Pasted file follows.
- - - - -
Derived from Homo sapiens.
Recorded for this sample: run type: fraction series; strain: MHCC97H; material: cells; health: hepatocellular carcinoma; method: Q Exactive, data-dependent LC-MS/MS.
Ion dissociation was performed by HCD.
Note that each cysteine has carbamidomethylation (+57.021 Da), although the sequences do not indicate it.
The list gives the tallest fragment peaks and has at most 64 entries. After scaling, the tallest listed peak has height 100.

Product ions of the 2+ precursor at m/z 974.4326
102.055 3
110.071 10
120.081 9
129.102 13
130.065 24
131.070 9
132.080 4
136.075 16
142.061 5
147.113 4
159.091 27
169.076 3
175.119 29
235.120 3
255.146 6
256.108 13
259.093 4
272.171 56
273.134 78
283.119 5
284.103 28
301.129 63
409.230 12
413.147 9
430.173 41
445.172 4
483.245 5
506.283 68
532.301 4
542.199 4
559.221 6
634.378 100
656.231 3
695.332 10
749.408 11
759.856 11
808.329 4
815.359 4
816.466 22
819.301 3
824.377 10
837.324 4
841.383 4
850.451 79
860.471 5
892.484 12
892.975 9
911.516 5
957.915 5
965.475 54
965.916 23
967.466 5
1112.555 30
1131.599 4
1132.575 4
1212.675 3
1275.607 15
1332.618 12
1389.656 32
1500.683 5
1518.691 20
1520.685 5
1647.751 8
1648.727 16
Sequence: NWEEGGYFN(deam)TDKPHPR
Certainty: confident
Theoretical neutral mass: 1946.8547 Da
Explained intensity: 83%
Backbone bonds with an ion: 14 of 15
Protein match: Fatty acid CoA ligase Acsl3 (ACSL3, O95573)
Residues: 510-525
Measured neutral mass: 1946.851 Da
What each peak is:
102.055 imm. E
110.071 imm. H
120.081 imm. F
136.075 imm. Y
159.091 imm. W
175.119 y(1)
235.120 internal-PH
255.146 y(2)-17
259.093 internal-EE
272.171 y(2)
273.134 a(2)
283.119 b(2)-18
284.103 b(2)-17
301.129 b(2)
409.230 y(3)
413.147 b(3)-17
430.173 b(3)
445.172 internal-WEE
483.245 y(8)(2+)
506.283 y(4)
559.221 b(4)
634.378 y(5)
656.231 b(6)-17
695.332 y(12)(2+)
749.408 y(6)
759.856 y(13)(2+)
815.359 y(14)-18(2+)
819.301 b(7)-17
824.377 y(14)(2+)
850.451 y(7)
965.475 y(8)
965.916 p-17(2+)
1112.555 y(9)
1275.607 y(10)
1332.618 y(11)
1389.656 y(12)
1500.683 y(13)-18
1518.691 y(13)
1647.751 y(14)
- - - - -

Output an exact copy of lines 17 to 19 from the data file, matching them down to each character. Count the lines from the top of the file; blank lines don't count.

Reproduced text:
159.091 27
169.076 3
175.119 29